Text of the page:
The Superior National Forest is a 3.9-million-acre mix of boreal forest and water, located in the tip of Minnesota’s Arrowhead Region. It dates back to a proclamation by President Theodore Roosevelt in 1909 and is administered by the U.S. Forest Service (USFS) from five ranger district offices and a supervisors’ office in Duluth.
About 250 miles of the NCNST will traverse the Superior National Forest, including (from east to west):
- Future NCNST in the Laurentian District between Side Lake and west of Peyla
- Existing temporary NCNST route on the Mesabi Trail in the Kawishiwi District west of Ely
- Future NCNST route between Ely and the Kekekabic Trail (currently being developed)
- The existing Kekekabic Trail / NCNST that crosses the Kawishiwi, Tofte, and Gunflint Districts
- The existing Border Route Trail / NCNST within the Gunflint District
- The existing Superior Hiking Trail / NCNST between the Gunflint and Tofte Districts
See a map of the region here. (Link opens a new tab.)
The NCTA and its Kekekabic Trail Chapter work closely with the Kawishiwi and Gunflint Districts to manage the Kekekabic Trail, which lies mostly within the million-acre Boundary Waters Canoe Area Wilderness. This location presents unique challenges because of its remote location and primitive nature. Simply put, neither of the partners would be able to do the work required without the on-the-ground support and behind-the-scenes assistance of the other. It’s truly a symbiotic relationship. The USFS has typically provided canoes, canoeing gear, radios/communication devices, tools, and a free Wilderness permit for trail clearing trips.
As of early 2023, we are addressing flooded segments near Seahorse and Bingshick Lakes, and an off-road connection between the Kekekabic and Border Route Trails to avoid a roadwalk connector. Eric Campbell, Kekekabic Trail Chapter President, said “The special support from Forest Service staff in the Kawishiwi and Gunflint Districts has been critical in supporting and organizing volunteers (approximately 50 per year) for multi-day, annual work trips. Keeping the Kekekabic Trail open is a major effort, and it couldn’t be done without this valued partnership!”
Two NCTA Affiliate partners, the Border Route Trail Association (BRTA) and Superior Hiking Trail Association (SHTA), also work closely with the Superior National Forest on their trail segments. Similar issues occur on the Border Route Trail, which is about half within the Boundary Waters.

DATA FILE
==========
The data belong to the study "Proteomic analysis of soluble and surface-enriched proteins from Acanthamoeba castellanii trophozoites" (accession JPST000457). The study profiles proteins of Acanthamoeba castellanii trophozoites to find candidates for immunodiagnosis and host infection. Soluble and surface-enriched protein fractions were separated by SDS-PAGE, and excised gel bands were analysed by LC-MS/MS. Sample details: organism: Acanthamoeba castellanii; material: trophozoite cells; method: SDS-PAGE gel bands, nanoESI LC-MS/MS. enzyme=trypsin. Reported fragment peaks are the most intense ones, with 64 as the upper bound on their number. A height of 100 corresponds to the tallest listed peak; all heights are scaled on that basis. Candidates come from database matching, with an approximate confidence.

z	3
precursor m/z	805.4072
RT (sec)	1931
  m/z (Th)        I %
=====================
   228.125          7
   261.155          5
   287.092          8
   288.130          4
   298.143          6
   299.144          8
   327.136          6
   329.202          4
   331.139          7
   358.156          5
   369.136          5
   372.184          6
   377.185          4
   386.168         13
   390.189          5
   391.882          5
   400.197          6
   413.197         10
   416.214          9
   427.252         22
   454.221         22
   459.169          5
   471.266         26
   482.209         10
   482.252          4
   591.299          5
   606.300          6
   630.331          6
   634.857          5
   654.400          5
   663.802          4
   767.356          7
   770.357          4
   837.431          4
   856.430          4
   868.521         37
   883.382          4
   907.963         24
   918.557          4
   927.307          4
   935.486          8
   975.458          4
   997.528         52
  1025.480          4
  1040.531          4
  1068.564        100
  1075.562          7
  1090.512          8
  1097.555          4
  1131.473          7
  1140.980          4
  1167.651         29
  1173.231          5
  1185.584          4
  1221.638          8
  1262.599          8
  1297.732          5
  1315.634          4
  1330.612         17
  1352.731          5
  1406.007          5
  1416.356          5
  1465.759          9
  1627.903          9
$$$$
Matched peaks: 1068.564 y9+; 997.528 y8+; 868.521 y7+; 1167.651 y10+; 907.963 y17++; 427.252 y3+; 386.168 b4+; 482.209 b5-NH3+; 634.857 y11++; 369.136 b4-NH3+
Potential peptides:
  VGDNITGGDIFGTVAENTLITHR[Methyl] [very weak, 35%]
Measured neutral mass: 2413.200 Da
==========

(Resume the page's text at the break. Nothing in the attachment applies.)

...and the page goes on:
“I had the opportunity to work with the Superior National Forest staff and BRTA to come up with a plan to respond to [damage from] the tornado that struck the Border Route Trail near Clearwater Lake in late 2021,” said Matt Davis, NCTA Regional Trail Coordinator. “USFS staff flagged the Trail as best they could through the blowdown right before winter hit, and then we had a combined crew of NCTA volunteers and USFS staff that tackled the clearing in May 2022. What we didn’t get done was finished by Forest Service wilderness staff mid-June. Locals were quite surprised at the speed at which this BRT segment was reopened, and that is directly attributable to our great partnership with the Superior National Forest.”
The Superior Hiking Trail presents different challenges because of its popularity and impacts from flooding events.
“The Superior National Forest staff sets the standard for excellence and dedication, as far as I’m concerned,” said Tamer Ibrahim, SHTA Trail Operations Director. “They are responsive, honest and straightforward, and always willing to help. Much like every other public land agency and organization they are short-staffed, but they make every effort to accommodate and assist when they can. They have helped us financially, giving the SHTA approximately $100,000 in cash and materials over the last five years, and they have helped us move a lot of that material into place – no small feat. They have given us places to store materials and equipment. Bigger picture, their staff advocates for the importance of the Superior Hiking Trail and others within the National Forest, which is critical for our continued existence. They are a true partner!”
The Superior National Forest staff have historically offered a sawyer training workshop each spring for a large number of NCNST volunteers. This training is held in the Twin Cities, where many of these volunteers live.
“This training has covered both crosscut saw and chainsaw operation, and is the best example I’ve seen of an agency partner providing the training in a volunteer-friendly manner,” said Matt.
The NCTA has recognized the Superior National Forest staff with NCTA Awards in the past, including Jamie Lowe (Friend of the Trail, 2018) and Tammy Cefalu (Friend of the Trail, 2022).
Learn more about the Superior National Forest’s history here.